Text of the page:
The A7, along with the A6, which it shares many a nut and bolt with, have both been given a slight makeover for this year. As is the case with facelifts, things such as lights and wheels normally get upgraded and that’s kind of the case with the A7 and A6. I was given both cars to test and although they share the same platform and interior, the engines were completely different.
Let’s look at the A6 first… Audi has introduced its state-of-the-art Matrix LED lighting system to the A6 range as an optional extra. The lights are constantly active at night providing the utmost visibility without blinding other road users. The rear lights have also been enhanced and are slightly tinted. The front and rear bumpers have been upgraded and the grille has also been changed slightly. A more noticeable change at the rear has to be the lower end of the bumper; the twin exhaust tips are now rectangular instead of circular, as before. This not only makes the car look sportier, it makes it look more premium.
Inside the A6, everything feels and looks good; it’s all well thought out. It’s top quality but apart from the gear lever and the enhanced MMI interface upgrade, which now features a better processor that offers enhanced graphics on the instrument display, not much else has changed.
The A6 was fitted with Audi’s optional S-Line sports body kit and all the chrome bits were blacked out. It was finished in glacier white paint and with the black bits and tinted rear lights, it sure looked good but it was the stick of dynamite under the hood that impressed me the most. A 1.8-litre turbocharged four-cylinder powered the A6. Now I know what you are thinking… I had the same thoughts. The A6 is a big car and a 1.8-litre four-cylinder is a small engine. However, this particular engine develops 140kW and 320Nm of torque, which is more compared to the older 2.0-litre that used to be in the car. Matted to a seven-speed S-tronic gearbox, the A6 feels really good with this motor. In Sport mode, it gives a nice little bark on the upshifts as well.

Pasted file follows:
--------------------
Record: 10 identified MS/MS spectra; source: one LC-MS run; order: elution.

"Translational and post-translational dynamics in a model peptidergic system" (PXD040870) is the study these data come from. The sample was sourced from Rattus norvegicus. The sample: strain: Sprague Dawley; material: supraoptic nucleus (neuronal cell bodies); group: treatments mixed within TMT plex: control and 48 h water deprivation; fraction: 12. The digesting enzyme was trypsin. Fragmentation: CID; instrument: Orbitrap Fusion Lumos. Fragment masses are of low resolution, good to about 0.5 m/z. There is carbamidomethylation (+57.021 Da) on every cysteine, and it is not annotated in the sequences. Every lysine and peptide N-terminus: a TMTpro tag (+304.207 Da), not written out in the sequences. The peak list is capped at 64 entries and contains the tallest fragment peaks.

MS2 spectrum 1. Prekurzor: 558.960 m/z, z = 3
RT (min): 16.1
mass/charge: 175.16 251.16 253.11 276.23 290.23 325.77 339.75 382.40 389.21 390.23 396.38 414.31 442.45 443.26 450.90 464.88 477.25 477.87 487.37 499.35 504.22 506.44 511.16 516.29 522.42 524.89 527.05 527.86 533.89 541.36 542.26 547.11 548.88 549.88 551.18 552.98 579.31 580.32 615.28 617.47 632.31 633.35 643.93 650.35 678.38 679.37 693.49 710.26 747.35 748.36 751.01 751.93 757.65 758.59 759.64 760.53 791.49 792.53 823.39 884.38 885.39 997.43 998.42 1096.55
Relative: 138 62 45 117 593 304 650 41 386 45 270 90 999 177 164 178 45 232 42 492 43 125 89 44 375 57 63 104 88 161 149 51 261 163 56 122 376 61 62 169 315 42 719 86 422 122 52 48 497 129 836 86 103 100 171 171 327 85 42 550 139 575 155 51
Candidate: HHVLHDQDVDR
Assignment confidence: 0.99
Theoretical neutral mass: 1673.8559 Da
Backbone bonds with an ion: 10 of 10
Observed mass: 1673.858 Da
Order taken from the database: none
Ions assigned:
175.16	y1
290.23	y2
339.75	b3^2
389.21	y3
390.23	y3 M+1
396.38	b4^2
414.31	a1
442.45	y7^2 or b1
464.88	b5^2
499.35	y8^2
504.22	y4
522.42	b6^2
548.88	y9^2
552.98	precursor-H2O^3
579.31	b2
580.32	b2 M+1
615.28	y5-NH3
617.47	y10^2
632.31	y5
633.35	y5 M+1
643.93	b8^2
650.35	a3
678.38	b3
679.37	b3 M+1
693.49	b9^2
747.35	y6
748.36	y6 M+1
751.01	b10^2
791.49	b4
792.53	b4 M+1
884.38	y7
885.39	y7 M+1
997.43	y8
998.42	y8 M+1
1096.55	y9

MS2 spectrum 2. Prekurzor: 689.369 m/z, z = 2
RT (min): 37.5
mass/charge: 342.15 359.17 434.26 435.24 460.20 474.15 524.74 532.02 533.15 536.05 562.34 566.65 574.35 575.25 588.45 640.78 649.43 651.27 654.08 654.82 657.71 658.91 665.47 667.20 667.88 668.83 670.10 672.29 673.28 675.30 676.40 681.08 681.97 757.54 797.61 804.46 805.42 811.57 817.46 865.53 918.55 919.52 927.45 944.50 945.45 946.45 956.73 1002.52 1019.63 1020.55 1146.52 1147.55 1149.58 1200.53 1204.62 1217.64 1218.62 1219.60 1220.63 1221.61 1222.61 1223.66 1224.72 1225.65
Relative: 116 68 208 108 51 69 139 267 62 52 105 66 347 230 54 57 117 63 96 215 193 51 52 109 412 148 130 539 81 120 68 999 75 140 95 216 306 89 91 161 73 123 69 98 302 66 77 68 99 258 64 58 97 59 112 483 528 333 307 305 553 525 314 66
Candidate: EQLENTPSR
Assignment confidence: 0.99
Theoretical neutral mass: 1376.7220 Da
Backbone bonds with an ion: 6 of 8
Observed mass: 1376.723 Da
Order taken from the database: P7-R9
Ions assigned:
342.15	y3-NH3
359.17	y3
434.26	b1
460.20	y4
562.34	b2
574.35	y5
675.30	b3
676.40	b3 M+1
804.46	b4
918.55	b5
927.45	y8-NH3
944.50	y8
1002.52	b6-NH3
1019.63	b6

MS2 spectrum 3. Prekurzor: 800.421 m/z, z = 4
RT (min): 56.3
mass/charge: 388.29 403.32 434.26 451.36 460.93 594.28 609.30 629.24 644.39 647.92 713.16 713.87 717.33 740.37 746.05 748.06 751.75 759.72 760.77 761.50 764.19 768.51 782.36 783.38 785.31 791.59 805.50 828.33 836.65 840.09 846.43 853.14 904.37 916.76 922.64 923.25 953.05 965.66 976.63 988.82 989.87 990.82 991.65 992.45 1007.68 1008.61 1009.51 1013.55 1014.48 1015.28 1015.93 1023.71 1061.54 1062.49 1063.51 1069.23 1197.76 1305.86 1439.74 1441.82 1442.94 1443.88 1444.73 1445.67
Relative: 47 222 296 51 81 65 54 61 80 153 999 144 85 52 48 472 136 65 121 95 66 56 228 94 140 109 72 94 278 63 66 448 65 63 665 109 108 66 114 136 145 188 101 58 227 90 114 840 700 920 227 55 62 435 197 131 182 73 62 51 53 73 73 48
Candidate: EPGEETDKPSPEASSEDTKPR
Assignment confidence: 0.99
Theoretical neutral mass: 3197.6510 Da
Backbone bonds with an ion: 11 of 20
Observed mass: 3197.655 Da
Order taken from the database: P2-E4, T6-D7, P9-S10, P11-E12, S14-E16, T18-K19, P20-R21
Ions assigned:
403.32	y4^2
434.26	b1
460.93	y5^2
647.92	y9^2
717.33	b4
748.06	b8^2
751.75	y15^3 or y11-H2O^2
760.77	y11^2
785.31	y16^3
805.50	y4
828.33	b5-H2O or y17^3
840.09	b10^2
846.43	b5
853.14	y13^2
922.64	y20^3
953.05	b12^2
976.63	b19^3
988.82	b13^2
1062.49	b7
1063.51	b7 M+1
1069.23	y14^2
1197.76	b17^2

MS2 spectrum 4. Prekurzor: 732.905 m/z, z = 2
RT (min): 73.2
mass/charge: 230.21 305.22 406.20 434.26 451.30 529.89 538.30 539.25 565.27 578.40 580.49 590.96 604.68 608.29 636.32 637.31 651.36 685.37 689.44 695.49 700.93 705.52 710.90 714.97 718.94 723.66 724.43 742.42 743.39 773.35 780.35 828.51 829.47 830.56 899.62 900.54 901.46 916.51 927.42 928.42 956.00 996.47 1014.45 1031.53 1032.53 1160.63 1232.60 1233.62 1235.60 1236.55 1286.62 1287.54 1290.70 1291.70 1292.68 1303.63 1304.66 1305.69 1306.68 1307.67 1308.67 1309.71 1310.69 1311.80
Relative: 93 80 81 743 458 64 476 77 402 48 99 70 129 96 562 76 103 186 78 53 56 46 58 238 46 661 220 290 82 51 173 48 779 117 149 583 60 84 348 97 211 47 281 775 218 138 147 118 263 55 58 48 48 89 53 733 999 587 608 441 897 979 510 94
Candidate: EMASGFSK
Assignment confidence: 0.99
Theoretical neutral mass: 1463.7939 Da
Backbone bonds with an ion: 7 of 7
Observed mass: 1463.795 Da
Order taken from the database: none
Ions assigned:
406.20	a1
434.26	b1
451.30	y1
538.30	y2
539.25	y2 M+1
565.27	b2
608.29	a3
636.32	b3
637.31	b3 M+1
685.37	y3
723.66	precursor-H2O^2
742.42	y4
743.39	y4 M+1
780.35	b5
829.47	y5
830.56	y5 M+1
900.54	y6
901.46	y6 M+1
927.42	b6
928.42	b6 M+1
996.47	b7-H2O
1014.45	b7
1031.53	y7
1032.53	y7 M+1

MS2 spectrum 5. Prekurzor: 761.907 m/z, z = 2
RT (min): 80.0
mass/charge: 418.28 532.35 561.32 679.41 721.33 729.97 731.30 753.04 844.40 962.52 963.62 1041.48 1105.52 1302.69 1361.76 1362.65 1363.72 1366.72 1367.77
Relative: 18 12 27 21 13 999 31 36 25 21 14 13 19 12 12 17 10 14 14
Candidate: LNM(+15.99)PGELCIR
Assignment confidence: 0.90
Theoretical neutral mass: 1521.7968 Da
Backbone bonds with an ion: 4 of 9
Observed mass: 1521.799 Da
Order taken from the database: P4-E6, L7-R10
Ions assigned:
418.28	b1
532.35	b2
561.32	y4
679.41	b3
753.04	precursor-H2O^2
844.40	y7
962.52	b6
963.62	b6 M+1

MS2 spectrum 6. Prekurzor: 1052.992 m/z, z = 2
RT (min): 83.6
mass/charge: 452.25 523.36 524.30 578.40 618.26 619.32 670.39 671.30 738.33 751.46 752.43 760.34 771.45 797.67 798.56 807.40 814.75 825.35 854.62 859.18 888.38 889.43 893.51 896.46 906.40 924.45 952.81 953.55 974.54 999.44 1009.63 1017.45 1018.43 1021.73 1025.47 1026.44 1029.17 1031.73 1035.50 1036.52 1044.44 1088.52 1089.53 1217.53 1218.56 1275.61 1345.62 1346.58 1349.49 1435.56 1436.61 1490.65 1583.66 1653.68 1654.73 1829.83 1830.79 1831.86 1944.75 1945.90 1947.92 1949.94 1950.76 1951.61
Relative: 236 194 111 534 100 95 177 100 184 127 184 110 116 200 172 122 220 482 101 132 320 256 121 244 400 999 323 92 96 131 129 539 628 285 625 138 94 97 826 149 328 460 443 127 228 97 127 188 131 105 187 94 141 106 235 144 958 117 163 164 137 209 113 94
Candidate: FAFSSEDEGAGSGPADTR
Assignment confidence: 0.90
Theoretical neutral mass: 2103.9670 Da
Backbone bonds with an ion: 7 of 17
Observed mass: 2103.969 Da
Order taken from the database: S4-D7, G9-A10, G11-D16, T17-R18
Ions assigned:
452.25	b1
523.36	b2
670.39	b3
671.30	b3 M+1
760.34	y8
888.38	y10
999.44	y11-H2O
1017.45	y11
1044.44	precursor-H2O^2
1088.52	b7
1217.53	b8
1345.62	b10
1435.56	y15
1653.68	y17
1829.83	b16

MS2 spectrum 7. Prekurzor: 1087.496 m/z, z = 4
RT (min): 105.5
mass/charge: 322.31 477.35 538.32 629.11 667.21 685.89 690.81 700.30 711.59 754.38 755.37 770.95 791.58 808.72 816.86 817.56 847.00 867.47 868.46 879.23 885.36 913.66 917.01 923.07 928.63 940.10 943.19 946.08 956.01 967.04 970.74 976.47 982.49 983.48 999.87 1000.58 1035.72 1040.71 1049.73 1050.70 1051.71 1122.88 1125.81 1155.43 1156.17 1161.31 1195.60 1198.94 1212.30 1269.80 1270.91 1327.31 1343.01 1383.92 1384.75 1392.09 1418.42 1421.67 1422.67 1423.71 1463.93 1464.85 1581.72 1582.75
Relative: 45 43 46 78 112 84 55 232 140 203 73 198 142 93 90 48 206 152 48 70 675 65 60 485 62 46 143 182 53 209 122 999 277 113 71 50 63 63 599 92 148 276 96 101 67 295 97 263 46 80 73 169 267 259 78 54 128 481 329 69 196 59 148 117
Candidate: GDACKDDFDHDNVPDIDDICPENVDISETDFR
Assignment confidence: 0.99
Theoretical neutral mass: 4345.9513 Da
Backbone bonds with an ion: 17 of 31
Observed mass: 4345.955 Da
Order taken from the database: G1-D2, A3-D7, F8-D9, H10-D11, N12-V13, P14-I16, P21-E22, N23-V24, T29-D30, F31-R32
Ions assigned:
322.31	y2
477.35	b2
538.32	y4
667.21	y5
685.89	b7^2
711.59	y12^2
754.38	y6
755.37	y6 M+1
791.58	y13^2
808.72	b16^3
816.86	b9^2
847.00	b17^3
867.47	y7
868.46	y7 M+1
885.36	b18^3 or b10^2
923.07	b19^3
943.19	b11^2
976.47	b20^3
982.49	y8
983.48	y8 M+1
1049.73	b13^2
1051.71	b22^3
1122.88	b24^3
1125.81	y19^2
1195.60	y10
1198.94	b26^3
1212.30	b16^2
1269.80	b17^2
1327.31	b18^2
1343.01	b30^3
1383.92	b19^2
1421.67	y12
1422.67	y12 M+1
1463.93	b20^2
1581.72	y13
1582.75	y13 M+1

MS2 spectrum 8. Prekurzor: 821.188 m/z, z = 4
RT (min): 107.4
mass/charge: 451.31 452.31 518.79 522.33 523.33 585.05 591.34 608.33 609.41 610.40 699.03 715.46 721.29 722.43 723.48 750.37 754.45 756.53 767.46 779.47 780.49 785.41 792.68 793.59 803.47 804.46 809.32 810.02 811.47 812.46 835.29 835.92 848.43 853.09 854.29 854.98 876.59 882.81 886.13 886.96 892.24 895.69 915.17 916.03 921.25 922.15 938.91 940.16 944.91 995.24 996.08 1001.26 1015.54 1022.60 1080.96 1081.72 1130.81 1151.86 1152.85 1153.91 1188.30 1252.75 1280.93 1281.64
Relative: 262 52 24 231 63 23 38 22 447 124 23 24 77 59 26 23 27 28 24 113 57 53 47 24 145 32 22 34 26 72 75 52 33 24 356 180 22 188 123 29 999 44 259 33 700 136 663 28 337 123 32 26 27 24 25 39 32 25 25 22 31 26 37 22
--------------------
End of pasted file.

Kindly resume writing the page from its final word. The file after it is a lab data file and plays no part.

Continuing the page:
The biggest problem with this A6 though is that despite its small engine it didn’t seem to be as economical as what I thought it would be; I averaged a 9.0 litres/100km.
So what about a diesel engine, then? Well, to find out if a diesel would be more economical Audi gave me the keys to a 3.0-litre TDI BiTurbo quattro A7. You’re probably thinking that this six-cylinder 235kW and 650Nm of torque-producing beast will never be more economical than a tiny 1.8-litre, well it was, much to my surprise.
Now the A7 sounds really nice for a diesel. It has a deep growl, which I enjoyed listening to. Unfortunately, this sound only comes when you have a heavy right foot. The car was also fitted with Audi’s Sports Differential, which, when engaged, sends most of the power to the rear. This is particularly fun around corners. So to be honest, I didn’t drive the A7 with economy in mind and yet, after a total of 645.1 kilometres with the A7 - which included highway and town driving over a week - I delivered the car back to Audi with a 70km range left on the tank. And, this was the second car that I have driven where I did not have to refuel throughout my test week. I was immensely impressed by the A7 3.0-litre TDI BiTurbo.
Visually, as with the A6, it was fitted with Audi’s S-Line kit and it also came with 20-inch rims, which enhance the A7’s road presence. The car was finished in black and also featured all the chrome bits in black, which just felt like too much black for me, so that’s an option I wouldn’t select.
The updates to the A6 and A7 might be subtle, but they do enhance the cars’ overall presence. The A6 looks good and has a sporty ambience about it however, the A7 just looks sublime. Unfortunately, you could go home with two A6 1.8-litre TSFI models for the price of one A7 3.0 TDI BiTurbo. So, although these cars share many design elements they are as different as chalk is to cheese!